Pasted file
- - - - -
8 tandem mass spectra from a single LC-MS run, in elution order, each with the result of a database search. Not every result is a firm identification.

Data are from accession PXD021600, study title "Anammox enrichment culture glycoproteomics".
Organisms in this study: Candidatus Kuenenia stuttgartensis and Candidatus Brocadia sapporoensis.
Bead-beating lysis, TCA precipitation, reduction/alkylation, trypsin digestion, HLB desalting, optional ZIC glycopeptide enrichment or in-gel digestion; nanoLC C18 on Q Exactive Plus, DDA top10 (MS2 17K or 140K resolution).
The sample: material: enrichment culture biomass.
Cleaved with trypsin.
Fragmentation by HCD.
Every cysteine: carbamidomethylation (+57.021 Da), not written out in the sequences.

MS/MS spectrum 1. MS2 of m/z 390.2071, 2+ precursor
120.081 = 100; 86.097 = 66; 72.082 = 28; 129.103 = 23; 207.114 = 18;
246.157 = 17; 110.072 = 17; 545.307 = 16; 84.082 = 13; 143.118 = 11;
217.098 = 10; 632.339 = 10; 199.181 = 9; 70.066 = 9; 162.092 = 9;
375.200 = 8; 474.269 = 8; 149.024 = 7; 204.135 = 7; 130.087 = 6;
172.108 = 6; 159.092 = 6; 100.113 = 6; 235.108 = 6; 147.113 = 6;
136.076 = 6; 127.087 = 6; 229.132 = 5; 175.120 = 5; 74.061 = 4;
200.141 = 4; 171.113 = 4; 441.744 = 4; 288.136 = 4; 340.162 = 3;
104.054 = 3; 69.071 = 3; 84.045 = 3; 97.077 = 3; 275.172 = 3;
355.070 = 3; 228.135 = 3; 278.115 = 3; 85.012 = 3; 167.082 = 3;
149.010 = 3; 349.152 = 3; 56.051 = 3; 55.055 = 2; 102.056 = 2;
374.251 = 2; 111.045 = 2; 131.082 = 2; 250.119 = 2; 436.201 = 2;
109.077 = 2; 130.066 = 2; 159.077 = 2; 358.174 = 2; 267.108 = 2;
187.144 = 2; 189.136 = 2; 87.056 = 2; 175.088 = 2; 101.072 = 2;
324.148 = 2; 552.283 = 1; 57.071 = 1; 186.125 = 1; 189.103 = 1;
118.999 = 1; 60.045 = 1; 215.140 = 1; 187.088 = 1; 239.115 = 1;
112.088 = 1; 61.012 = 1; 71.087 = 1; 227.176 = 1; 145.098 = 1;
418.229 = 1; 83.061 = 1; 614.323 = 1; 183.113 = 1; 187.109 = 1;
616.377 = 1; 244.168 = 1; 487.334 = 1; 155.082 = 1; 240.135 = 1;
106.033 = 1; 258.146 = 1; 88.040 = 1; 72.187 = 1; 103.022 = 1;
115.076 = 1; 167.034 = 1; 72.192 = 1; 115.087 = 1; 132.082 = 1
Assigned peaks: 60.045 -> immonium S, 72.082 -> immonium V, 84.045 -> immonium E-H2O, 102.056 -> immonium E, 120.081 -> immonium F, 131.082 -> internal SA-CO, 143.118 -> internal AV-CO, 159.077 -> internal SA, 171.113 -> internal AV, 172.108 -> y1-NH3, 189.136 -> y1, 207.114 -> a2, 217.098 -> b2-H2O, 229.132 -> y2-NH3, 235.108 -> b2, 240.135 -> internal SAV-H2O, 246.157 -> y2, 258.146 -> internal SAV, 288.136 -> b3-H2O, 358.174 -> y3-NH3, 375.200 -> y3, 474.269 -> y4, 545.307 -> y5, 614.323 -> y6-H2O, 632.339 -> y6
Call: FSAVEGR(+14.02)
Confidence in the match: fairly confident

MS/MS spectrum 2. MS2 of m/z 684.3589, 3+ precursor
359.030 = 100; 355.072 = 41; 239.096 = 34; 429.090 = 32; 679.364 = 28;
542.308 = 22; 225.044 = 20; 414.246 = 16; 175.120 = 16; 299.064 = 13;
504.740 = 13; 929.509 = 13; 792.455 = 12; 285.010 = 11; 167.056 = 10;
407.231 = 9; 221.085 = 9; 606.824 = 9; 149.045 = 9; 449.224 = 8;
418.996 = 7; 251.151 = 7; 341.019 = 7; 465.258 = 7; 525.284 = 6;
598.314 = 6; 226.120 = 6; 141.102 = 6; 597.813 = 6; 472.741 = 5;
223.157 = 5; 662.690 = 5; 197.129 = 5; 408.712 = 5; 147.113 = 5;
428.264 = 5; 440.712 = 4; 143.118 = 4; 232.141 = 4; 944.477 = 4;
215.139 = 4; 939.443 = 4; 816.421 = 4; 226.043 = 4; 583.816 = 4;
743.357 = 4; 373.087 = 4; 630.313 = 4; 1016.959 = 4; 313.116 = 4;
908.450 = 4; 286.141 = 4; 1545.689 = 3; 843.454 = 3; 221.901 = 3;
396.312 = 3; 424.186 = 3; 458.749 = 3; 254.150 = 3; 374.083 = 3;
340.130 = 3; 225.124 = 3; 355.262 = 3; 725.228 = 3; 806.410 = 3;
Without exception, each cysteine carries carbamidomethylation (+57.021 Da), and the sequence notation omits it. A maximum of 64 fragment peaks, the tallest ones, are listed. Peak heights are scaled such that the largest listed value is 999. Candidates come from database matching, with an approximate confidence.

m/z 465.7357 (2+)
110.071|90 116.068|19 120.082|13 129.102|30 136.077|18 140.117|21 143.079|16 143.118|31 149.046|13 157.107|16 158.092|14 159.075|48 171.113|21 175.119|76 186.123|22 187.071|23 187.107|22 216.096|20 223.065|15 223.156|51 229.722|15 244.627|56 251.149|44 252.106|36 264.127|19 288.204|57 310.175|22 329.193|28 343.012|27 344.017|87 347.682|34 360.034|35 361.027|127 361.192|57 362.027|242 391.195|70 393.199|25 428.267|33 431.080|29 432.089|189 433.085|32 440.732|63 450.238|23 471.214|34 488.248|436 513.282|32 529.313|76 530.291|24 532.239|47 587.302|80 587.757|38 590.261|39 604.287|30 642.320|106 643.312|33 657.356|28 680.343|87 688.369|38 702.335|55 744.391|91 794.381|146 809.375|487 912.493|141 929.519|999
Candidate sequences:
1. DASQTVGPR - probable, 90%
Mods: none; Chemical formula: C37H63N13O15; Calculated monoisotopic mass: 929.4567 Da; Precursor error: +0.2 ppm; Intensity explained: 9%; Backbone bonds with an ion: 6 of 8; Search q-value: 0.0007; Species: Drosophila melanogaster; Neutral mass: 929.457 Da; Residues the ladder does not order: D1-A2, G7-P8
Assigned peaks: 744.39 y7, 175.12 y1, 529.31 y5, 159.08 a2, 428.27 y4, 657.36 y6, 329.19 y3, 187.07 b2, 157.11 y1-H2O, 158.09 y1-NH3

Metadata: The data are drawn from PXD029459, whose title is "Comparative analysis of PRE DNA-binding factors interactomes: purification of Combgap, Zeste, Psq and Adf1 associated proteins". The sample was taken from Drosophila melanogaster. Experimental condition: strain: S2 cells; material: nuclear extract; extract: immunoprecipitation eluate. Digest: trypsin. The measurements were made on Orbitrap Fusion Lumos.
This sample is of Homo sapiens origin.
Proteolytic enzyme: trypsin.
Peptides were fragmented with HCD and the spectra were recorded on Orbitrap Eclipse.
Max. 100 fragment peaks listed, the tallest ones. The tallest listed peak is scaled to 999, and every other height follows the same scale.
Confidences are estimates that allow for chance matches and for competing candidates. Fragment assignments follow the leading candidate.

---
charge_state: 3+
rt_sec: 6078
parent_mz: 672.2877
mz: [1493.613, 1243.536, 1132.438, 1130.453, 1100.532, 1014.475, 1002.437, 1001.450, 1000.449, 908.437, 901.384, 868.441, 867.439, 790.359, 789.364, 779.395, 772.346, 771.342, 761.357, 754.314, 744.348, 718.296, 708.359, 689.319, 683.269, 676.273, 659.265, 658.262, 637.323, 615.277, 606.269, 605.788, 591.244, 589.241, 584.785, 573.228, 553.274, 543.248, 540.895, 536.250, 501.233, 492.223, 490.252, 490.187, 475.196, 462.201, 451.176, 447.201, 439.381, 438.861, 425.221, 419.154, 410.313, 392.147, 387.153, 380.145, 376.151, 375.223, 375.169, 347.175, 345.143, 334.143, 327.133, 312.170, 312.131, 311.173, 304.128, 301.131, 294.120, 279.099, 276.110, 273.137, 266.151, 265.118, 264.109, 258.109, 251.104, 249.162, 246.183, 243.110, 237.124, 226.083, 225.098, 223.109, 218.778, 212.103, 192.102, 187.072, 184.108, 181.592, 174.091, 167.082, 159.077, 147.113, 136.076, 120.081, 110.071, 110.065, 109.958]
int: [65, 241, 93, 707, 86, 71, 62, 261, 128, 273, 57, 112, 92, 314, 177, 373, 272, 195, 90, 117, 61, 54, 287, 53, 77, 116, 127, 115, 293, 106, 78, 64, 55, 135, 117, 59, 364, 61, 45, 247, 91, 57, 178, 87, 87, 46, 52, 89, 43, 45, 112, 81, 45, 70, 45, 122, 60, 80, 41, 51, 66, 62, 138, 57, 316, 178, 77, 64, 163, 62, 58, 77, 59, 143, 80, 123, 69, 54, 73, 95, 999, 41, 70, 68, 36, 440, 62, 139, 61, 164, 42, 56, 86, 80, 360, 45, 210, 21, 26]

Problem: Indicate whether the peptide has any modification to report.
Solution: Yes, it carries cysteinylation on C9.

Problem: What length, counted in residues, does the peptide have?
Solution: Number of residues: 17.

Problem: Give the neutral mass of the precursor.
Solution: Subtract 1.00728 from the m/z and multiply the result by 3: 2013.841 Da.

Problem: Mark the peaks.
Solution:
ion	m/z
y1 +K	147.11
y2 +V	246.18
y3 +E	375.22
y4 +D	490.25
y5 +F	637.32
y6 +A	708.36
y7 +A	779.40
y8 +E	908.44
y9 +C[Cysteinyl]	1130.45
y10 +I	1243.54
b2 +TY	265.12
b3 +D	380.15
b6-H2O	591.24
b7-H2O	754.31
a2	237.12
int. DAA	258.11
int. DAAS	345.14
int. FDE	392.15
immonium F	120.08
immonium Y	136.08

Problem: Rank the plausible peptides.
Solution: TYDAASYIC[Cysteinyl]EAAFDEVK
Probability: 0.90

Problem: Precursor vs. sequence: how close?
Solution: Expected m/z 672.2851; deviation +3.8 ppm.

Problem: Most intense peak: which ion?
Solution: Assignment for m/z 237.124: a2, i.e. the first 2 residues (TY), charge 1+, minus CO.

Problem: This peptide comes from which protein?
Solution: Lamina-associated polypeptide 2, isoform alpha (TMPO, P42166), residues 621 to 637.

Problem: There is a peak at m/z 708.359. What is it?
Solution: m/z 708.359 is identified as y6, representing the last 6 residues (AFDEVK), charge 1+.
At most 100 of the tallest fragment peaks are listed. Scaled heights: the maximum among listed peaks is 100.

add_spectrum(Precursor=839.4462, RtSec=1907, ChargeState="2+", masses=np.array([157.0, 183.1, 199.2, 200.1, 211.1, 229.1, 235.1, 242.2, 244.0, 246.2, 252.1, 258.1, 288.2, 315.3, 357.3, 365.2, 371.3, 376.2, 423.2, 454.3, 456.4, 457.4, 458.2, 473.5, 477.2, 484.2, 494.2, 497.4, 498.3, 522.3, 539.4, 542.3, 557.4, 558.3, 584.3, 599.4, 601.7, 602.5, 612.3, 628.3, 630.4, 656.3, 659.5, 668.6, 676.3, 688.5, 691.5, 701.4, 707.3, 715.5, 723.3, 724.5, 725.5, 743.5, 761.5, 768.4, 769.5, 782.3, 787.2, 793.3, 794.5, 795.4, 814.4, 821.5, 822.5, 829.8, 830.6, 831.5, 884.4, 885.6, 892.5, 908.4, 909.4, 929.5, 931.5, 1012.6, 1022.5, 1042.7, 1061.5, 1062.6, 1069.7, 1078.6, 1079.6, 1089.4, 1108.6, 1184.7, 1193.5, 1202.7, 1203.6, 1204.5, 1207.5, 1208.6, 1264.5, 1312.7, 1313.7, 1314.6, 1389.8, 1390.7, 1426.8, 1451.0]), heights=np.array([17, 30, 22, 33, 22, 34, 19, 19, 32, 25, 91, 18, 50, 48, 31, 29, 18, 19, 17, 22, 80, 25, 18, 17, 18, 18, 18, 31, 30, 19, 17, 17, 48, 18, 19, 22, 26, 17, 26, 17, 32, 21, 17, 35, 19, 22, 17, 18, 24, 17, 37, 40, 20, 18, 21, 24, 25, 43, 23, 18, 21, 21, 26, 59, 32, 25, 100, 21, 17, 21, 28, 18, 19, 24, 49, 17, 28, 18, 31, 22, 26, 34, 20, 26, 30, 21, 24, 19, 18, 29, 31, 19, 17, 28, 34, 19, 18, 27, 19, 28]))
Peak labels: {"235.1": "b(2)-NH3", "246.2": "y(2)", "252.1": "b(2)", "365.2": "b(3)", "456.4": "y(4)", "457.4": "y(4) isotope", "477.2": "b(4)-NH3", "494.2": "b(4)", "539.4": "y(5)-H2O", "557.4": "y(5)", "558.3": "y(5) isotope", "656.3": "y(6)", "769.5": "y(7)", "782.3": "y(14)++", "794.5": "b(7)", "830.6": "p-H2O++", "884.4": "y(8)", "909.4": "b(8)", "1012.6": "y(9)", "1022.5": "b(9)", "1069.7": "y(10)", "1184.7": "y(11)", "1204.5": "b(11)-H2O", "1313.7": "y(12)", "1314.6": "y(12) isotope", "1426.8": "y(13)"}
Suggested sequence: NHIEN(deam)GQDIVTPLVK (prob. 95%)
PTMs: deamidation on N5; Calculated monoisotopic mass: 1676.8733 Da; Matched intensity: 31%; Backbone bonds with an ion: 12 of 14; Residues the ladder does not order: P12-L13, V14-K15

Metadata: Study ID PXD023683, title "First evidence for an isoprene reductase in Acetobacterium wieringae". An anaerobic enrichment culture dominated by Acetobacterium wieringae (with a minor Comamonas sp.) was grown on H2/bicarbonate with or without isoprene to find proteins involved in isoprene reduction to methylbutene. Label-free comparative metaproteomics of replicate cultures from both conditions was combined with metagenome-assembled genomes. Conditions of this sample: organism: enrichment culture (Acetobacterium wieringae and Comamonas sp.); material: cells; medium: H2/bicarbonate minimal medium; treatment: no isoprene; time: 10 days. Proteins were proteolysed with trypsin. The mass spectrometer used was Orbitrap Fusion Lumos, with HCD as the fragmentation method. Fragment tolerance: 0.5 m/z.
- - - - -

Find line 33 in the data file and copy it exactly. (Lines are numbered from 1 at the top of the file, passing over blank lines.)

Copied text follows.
MS/MS spectrum 2. MS2 of m/z 684.3589, 3+ precursor